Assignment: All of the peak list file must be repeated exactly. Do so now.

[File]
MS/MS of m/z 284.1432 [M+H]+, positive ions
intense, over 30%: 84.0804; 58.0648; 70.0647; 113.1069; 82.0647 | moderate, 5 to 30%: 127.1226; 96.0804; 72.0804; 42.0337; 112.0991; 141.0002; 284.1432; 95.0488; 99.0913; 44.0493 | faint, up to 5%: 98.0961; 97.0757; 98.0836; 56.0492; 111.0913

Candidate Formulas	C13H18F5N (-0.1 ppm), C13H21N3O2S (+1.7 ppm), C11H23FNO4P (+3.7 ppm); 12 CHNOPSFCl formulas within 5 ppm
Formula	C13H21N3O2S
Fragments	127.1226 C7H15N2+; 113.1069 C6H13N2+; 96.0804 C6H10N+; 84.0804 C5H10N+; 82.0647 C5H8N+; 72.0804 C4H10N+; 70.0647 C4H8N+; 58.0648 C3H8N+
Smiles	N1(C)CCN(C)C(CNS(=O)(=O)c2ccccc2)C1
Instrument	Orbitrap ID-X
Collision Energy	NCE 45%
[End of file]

MS/MS of m/z 284.1432 [M+H]+, positive ions
intense, over 30%: 84.0804; 58.0648; 70.0647; 113.1069; 82.0647 | moderate, 5 to 30%: 127.1226; 96.0804; 72.0804; 42.0337; 112.0991; 141.0002; 284.1432; 95.0488; 99.0913; 44.0493 | faint, up to 5%: 98.0961; 97.0757; 98.0836; 56.0492; 111.0913

Candidate Formulas	C13H18F5N (-0.1 ppm), C13H21N3O2S (+1.7 ppm), C11H23FNO4P (+3.7 ppm); 12 CHNOPSFCl formulas within 5 ppm
Formula	C13H21N3O2S
Fragments	127.1226 C7H15N2+; 113.1069 C6H13N2+; 96.0804 C6H10N+; 84.0804 C5H10N+; 82.0647 C5H8N+; 72.0804 C4H10N+; 70.0647 C4H8N+; 58.0648 C3H8N+
Smiles	N1(C)CCN(C)C(CNS(=O)(=O)c2ccccc2)C1
Instrument	Orbitrap ID-X
Collision Energy	NCE 45%